foreigners without permanent residence.

Herman, who was FCCJ president from July 1997 to June
1998, said that during his trial he asked eight other
major Japanese banks about their housing loan policies
and was told by seven that they do not discriminate
based on whether the applicant has permanent
residential rights.

One bank failed to respond the inquiry, according to

2001 Kyodo News (c)

Thoughts on Herman Verdict
Arudou Debito/Dave Aldwinckle
Nov 12, 2001 17:52 PST

Hello Clubbers. I of course am unhappy with the Herman verdict. If people
can be now be legally disqualified from basic life-bettering amenities such
as house loans simply by dint of their nationality (without other factors
being taken into consideration), this does not bode well for our case
against Otaru City and the Onsens.

I understand that the cases are not exactly the same, but consider this
public policy overlap:

It is essentially for the same reason (plus, of course in my case as a
naturalized Japanese citizen, race) that extranationals have been barred
from a public service--i.e. public baths (which due to their public health
role, are considered legally to be more important a public good than a
restaurant or a store). Simply because they were foreign--no other factors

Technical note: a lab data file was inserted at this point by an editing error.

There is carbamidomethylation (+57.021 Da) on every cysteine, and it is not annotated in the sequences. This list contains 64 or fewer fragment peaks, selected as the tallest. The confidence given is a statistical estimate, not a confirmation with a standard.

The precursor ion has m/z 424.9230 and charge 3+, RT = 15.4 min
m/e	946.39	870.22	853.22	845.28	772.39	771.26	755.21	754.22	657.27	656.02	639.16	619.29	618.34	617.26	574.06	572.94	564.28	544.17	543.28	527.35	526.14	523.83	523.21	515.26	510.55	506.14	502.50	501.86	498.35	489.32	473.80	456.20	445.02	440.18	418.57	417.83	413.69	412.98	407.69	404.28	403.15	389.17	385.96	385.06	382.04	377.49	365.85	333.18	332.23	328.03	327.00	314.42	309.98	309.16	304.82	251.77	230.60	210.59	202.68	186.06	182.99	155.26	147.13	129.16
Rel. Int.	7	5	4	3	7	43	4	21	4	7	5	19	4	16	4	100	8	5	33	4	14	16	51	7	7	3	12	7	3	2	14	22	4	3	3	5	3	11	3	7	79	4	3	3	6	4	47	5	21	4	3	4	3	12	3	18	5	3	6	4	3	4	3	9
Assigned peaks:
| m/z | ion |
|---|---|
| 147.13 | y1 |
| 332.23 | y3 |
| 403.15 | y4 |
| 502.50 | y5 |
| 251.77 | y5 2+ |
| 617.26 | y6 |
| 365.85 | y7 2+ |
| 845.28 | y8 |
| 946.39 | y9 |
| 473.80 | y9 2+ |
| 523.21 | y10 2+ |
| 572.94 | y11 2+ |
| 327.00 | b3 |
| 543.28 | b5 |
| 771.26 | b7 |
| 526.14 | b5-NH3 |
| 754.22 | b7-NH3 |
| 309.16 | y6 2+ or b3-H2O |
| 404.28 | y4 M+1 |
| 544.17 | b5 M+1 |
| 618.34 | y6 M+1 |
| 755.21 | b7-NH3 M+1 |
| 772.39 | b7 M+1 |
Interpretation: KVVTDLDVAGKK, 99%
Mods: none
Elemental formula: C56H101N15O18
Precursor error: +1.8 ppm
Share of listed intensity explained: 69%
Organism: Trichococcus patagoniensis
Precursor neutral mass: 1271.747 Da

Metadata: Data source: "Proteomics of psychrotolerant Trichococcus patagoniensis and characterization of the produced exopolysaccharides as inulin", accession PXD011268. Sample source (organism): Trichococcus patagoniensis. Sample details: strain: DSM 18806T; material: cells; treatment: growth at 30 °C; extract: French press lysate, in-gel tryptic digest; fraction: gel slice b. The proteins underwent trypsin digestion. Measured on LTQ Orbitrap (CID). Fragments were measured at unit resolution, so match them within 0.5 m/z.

considered. Now if an esteemed business such as a bank can do it, why not
something as mom 'n' pop as a corner bathhouse?

Ultimately, this has a definitely negative impact on the standard of living
of non-Japanese, and their ability to live normal lives and assimilate into
this society, if they so choose.

I am glad Steven is appealing.

Arudou Debito


From: Yasushi Higashizawa <yhworld@tke.att.ne.jp>
Subject: Tokyo High Ct upheld Asahi Bank's discriminatory loan policy.
Date: Fri, 30 Aug 2002 11:40:42 +0900

On Aug. 30, Tokyo High Court upheld the Asahi Bank's discriminatory loan
policy, by rejecting an appeal of Mr. Herman whose housing loan application
had been precluded by the bank on the ground of non-permanent resident
status. I represent Mr. Herman for the case.

The High Court adopted the same reasoning as the district court that
such distinction is reasonable in order to avoid collection cost. It also
ruled that such policy is not racial discrimination since such distinction
is not based on grounds provided by the International Convention on the
Elimination of All Forms of Racial Discrimination.

As to "collection cost," the bank has never explicitly argued that it
was concerned about "collection cost," nor provided details on what or how
much the "collection cost" is or on why it matters especially on
non-permanent residents. The High Court, nevertheless, paternalisticly
found the reason from the "whole context" of the bank's arguments.

Concerning racial discrimination, the Committee on the convention found
otherwise in its jurisprudence on credit discrimination against aliens. The
High Court disregard totally such jurisprudence. The High Court was also
ignorant of the fact that more than 99.9% of applicants for the renewal of
their non-permanent resident status are granted their visas here in Japan.

Yasushi Higashizawa